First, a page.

Are there proven methods to effectively to treat ED?

Several effective and proven treatment options exist to treat ED. These treatments include oral medications, penile injections, vaccuum erection devices, and penile implants. Schedule an appointment with Dr. Chung to receive an in-depth evaluation of your history and symptoms to find the best treatment option for you.


  1. Johannes CB, Araujo AB, Feldman HA, Derby CA, Kleinman KP, McKinlay JB. Incidence of erectile dysfunction in men 40 to 69 years old: longitudinal results from the Massachusetts male aging study. J. Urol. 2000;163(2):460-463.
  2. Dong J-Y, Zhang Y-H, Qin L-Q. Erectile dysfunction and risk of cardiovascular disease: meta-analysis of prospective cohort studies. J. Am. Coll. Cardiol. 2011;58(13):1378-1385. doi:10.1016/j.jacc.2011.06.024.
  3. Böhm M, Baumhäkel M, Teo K, et al. Erectile dysfunction predicts cardiovascular events in high-risk patients receiving telmisartan, ramipril, or both: The ONgoing Telmisartan Alone and in combination with Ramipril Global Endpoint Trial/Telmisartan Randomized AssessmeNt Study in ACE iNtolerant subjects with cardiovascular Disease (ONTARGET/TRANSCEND) Trials. Circulation 2010;121(12):1439-1446. doi:10.1161/CIRCULATIONAHA.109.864199.
  4. Bongrazio M, Da Silva-Azevedo L, Bergmann EC, et al. Shear stress modulates the expression of thrombospondin-1 and CD36 in endothelial cells in vitro and during shear stress-induced angiogenesis in vivo. Int J Immunopathol Pharmacol 2006;19(1):35-48.
  5. Vardi Y, Appel B, Jacob G, Massarwi O, Gruenwald I. Can low-intensity extracorporeal shockwave therapy improve erectile function? A 6-month follow-up pilot study in patients with organic erectile dysfunction. Eur. Urol. 2010;58(2):243-248. doi:10.1016/j.eururo.2010.04.004.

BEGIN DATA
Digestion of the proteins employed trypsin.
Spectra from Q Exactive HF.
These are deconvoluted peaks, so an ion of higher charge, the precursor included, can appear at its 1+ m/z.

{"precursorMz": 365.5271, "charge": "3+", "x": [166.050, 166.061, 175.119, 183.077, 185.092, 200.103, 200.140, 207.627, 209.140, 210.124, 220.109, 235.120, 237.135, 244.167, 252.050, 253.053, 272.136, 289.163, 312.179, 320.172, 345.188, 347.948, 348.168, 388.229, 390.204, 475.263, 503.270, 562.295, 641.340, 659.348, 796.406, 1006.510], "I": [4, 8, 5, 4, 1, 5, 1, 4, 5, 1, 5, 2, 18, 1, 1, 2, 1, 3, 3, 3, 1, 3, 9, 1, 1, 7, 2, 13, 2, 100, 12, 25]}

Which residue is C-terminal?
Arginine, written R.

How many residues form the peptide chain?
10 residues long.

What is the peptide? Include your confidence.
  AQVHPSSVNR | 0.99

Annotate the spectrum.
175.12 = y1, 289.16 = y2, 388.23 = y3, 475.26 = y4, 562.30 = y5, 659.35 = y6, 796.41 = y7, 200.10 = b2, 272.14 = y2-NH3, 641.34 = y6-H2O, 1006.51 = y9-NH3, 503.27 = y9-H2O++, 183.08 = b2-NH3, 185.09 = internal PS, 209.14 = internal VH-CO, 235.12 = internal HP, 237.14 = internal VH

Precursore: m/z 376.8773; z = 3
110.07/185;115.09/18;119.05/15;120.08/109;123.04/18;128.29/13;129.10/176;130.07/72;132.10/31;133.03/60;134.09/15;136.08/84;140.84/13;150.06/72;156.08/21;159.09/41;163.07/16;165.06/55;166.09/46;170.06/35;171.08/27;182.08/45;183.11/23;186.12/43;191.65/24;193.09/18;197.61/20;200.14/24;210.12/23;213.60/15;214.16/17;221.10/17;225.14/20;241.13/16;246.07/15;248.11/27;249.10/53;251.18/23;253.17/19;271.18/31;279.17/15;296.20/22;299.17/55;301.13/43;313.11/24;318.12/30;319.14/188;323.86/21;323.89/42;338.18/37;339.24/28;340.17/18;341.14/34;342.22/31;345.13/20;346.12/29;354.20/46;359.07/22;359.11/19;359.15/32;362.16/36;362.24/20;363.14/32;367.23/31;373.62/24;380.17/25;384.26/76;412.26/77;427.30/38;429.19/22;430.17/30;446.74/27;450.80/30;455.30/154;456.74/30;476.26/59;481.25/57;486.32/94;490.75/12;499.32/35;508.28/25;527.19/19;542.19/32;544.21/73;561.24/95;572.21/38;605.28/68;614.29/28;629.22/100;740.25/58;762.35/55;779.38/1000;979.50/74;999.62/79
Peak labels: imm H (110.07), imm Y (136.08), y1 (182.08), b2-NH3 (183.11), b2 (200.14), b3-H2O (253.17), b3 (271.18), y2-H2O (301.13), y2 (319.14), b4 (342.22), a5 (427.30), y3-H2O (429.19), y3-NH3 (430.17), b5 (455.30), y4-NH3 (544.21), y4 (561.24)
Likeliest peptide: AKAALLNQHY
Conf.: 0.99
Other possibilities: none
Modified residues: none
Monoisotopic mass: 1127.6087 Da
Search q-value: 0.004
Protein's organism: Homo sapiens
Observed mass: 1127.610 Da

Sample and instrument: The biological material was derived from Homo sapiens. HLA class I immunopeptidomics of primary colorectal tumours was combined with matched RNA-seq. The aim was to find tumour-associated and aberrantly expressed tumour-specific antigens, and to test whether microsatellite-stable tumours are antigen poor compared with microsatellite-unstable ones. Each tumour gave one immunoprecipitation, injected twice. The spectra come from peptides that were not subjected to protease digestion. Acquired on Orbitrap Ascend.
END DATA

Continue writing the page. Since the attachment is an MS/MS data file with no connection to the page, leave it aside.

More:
6. Campbell JD, Trock BJ, Oppenheim AR, Anusionwu I, Gor RA, Burnett AL. Meta-analysis of randomized controlled trials that assess the efficacy of low-intensity shockwave therapy for the treatment of erectile dysfunction. Ther Adv Urol 2019;11:1756287219838364. doi:10.1177/1756287219838364.
  7. Lu Z, Lin G, Reed-Maldonado A, Wang C, Lee Y-C, Lue TF. Low-intensity Extracorporeal Shock Wave Treatment Improves Erectile Function: A Systematic Review and Meta-analysis. Eur. Urol. 2017;71(2):223-233. doi:10.1016/j.eururo.2016.05.050.
  8. Clavijo RI, Kohn TP, Kohn JR, Ramasamy R. Effects of Low-Intensity Extracorporeal Shockwave Therapy on Erectile Dysfunction: A Systematic Review and Meta-Analysis. J. Sex. Med. 2017;14(1):27-35. doi:10.1016/j.jsxm.2016.11.001.
  9. Burnett AL, Nehra A, Breau RH, et al. Erectile dysfunction: AUA guideline. J. Urol. 2018;200(3):633-641. doi:10.1016/j.juro.2018.05.004.
Paul H. Chung, MD Paul H. Chung, MD is Assistant Professor of Urology and Director of Reconstructive Urology at the Sidney Kimmel Medical College of Thomas Jefferson University, Philadelphia, PA